‘The old book is stupid,’ Keeter said. ‘This is no way to live.’

            A young woman said, ‘I always feel more alive on Labor Day than any other day of the year. This seems more real than anything else.’ 

            ‘Whatever,’ Keeter said.

            Water break ended, and they all headed back to the trench. 


            By two in the afternoon the ditch was dug. Stacenda ordered a break while she and a woman named Lynden retrieved the glue and the wrenches. She then gave them a brief lesson on how to glue the threads and screw the pipe together. ‘We have to make it good, with no leaks. If we don’t do it right, we will all get a visit from the Overseers which will not be pleasant. You all know the consequences for failure.’ 

            They decided half the group would start by the pump and the other by the valve so as to then meet each other in the middle. This work went quickly, and by four o’clock they were nearly finished. Smiles began to flash and playful banter began, the kind of talk that happens when the tension of work is nearly complete, the kind of talk people make when relief is at hand. 

            At the middle point of the trench, where two sections of completed pipe came together, there was a rise in the ditch that had been overlooked. It was a solid piece of basalt in the topsoil. Though small, it was a part of a larger outcropping that wouldn’t give way by digging. ‘We will have to use the pick-axe.’ Stacenda said.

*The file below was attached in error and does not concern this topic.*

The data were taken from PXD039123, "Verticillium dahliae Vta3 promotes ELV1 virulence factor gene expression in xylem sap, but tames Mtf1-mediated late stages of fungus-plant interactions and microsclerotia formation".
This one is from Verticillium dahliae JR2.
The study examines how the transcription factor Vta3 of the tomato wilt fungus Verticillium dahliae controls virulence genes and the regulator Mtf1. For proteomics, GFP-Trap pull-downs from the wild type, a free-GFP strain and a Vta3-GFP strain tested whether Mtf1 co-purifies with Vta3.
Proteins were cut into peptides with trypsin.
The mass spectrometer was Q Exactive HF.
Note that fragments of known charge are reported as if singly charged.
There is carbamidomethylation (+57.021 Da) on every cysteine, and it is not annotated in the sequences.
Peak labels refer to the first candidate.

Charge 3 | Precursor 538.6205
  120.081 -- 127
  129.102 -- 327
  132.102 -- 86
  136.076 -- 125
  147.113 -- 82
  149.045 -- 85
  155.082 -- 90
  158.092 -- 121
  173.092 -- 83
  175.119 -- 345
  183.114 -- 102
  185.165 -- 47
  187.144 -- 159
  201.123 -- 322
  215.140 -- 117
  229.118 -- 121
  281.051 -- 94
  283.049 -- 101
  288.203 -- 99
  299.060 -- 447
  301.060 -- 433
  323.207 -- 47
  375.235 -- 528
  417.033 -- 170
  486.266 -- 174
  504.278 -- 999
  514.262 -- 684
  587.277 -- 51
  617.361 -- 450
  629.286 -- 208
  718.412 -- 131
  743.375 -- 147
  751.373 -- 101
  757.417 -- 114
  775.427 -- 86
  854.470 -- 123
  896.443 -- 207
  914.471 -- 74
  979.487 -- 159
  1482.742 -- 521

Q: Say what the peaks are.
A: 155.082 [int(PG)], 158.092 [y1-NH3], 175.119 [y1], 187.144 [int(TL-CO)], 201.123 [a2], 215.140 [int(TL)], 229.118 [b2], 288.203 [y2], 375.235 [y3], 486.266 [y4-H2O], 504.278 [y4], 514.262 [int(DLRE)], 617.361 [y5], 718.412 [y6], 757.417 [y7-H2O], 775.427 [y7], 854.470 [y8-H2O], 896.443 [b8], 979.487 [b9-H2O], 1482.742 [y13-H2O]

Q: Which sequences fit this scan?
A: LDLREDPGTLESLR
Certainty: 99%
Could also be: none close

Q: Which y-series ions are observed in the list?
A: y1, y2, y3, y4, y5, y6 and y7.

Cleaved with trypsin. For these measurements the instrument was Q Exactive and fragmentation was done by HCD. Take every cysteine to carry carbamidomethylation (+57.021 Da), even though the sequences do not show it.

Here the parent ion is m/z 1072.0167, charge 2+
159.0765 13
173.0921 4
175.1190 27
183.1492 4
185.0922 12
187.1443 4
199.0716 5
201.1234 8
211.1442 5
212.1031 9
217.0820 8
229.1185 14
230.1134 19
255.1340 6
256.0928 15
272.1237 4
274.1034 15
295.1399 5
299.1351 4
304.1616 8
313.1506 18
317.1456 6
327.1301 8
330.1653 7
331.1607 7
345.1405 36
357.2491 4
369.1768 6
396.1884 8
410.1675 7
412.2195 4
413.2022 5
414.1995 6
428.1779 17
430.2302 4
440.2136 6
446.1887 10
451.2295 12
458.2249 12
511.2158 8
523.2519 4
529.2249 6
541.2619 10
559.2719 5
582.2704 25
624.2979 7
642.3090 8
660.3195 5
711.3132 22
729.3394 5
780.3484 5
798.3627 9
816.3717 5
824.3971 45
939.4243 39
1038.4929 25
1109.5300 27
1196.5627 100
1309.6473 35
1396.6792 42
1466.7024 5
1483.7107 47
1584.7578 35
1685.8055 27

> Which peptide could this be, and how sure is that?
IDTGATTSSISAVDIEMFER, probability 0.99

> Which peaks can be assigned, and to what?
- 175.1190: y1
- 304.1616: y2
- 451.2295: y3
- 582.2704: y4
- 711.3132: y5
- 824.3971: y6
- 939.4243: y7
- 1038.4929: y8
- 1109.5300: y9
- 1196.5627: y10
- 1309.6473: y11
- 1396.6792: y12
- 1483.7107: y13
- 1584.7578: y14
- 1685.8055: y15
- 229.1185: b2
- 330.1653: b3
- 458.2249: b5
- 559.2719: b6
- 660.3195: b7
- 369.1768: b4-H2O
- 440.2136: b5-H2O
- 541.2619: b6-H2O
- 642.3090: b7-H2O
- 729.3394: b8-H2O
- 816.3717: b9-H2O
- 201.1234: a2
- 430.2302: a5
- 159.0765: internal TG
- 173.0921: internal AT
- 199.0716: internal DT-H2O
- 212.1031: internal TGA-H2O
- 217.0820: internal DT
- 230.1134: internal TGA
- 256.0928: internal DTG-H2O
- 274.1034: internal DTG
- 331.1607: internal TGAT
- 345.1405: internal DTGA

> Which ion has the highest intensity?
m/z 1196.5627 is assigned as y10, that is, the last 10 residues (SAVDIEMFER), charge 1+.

The old man went to the tool bin and grabbed the tool. When he returned, he said, ‘I saw one of these used years ago on a Labor Day in the lithium quarries. I think I know how to use it.’

            He swung at the basalt twice, and each time it bounced off without effect.

            Keeter, who had been sitting down to rest, stood up. ‘Let me take a whack.’

            Scranter stood beside him, ‘I have to see this,’ she said.

He took the tool and reared back and swung it wildly, tipping over as he did. The sharp point shattered the rock, but he fell over on top of it and the point found the soft part of his face and jabbed into his skull. Scranter toppled over as Keeter’s feet swept under hers, and she fell onto the pipe and smashed her head against the basalt.

Scranter moaned. ‘I can’t see,’ she said. Her body twitched and then she died, too. 

It happened so fast the other six people didn’t have time to respond. 


            Stacenda and Lynden dragged the bodies out of the ditch.

            ‘We all know the law.’

            The old man looked up to the sky and said, ‘From dust we came. To dust we shall return.’ Then he turned back to Stacenda. ‘Indeed, the law is clear. We must finish the work and then make certain the dead are brought back to the place where we began. They cannot be left behind.’ 

            Stacenda nodded. ‘That’s right. I hate to be mean, but if we don’t want to end up punished, or worse, we needed to check that ditch.’

            Lynden had already jumped into the ditch. ‘Keeter’s last swing did the trick. It broke the rock enough to get the pipe laid.’ She grabbed the glue and connected the last joint. They finished covering the ditch just as the sun fell behind the skyscrapers in town.